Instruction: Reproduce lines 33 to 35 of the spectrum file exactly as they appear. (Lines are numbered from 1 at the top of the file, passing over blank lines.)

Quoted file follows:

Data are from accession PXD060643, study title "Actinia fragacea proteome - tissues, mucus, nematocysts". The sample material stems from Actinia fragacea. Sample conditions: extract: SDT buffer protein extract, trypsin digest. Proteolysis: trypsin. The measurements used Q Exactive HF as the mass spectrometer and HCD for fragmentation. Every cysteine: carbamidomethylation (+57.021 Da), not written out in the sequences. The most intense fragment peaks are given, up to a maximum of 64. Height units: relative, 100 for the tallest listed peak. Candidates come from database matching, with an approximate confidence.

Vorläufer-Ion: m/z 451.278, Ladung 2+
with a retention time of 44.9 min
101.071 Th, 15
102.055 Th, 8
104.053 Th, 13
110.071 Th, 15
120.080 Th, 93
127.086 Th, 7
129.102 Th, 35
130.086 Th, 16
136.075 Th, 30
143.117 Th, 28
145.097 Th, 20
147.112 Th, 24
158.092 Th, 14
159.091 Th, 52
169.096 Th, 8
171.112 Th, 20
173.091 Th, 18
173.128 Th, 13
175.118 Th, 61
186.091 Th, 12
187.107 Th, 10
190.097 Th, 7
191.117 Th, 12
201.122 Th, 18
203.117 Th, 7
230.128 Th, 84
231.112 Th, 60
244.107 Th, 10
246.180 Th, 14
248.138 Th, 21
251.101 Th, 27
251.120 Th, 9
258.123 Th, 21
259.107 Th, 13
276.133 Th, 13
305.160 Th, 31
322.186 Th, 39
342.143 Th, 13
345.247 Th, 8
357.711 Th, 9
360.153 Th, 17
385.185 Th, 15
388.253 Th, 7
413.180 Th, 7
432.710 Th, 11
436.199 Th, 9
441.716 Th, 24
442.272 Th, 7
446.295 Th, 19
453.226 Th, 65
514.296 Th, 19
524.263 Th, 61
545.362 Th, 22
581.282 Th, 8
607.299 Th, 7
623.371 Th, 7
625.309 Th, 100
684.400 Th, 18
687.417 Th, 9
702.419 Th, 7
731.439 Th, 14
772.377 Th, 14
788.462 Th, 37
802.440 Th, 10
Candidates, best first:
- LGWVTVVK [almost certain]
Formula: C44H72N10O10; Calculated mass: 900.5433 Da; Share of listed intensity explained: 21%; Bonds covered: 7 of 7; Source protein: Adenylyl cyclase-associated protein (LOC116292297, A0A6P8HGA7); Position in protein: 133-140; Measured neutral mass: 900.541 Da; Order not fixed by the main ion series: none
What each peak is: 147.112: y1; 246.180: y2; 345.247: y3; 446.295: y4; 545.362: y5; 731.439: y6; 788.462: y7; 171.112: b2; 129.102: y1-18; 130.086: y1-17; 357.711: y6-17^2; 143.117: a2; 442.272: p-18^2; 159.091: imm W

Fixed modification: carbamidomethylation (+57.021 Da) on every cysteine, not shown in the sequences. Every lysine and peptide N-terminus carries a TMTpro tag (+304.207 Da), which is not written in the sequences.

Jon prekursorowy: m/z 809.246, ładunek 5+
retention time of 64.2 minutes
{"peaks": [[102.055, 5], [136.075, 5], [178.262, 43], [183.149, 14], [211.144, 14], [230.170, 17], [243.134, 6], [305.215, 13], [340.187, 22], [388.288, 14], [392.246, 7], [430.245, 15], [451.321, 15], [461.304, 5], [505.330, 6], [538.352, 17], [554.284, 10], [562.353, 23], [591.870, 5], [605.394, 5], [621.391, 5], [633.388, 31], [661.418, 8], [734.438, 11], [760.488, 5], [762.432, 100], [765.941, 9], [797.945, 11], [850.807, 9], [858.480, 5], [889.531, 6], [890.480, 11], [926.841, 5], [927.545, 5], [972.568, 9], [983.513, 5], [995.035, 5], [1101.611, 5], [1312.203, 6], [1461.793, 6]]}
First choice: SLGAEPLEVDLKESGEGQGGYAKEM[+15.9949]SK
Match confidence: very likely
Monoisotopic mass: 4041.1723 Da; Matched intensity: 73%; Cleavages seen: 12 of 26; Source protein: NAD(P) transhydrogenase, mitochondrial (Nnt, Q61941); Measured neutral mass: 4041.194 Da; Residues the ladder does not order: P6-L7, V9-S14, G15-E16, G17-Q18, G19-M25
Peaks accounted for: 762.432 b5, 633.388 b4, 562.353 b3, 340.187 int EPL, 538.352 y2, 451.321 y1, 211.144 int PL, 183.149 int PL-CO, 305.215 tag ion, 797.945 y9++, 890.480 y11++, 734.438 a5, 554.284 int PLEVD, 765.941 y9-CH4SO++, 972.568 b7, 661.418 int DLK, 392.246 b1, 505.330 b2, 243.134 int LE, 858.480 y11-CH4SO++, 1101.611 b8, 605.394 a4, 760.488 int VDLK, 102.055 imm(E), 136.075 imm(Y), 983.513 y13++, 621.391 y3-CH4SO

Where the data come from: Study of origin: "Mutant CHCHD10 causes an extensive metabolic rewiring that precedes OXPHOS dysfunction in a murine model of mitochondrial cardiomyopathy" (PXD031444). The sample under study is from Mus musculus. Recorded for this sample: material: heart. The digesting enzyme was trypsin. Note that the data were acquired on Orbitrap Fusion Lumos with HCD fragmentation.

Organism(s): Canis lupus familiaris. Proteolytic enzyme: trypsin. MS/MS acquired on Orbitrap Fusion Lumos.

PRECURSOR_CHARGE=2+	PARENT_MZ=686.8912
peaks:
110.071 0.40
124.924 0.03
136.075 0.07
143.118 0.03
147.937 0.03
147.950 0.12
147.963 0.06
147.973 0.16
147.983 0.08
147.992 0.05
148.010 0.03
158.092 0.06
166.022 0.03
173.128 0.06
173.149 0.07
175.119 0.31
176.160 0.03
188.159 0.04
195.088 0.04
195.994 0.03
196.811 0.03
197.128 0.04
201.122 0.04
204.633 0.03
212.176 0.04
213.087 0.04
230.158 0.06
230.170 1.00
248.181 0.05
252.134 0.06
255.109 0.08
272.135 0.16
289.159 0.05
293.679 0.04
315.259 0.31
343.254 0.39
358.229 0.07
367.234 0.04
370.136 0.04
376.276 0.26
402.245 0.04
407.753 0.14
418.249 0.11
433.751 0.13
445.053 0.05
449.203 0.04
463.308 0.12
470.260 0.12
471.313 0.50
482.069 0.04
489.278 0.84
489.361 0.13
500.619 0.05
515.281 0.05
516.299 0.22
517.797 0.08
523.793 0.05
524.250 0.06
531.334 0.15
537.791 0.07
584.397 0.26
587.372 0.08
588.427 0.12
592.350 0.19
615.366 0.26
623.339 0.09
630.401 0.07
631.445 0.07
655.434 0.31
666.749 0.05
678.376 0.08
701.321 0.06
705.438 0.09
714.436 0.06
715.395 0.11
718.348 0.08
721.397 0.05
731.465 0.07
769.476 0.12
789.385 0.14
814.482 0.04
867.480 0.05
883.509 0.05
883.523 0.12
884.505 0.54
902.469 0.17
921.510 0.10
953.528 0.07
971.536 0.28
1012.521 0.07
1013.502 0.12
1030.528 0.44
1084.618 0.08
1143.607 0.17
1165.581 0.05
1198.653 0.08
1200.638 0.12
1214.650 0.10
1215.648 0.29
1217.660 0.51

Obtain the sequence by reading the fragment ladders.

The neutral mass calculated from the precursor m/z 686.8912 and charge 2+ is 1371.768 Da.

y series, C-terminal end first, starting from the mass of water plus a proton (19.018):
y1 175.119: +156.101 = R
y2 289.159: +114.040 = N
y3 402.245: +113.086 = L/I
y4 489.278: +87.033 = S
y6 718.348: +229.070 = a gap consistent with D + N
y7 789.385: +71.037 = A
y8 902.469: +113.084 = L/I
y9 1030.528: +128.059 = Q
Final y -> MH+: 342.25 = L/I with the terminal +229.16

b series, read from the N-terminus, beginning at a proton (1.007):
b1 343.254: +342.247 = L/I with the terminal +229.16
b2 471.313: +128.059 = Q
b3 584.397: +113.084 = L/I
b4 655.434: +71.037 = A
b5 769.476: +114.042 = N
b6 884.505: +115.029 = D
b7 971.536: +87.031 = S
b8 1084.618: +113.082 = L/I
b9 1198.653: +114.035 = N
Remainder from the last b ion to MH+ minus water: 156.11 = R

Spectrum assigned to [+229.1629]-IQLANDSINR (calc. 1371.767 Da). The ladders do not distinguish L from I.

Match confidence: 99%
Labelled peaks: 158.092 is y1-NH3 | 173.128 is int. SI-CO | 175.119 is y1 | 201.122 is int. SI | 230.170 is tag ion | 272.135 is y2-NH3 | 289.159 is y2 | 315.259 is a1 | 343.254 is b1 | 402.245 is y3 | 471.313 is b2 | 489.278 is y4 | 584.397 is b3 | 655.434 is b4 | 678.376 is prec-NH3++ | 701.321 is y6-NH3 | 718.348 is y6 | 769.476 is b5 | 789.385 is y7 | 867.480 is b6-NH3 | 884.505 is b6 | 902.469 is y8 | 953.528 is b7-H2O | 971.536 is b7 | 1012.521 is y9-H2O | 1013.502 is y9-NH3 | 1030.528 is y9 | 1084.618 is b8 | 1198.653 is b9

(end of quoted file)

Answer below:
248.138 Th, 21
251.101 Th, 27
251.120 Th, 9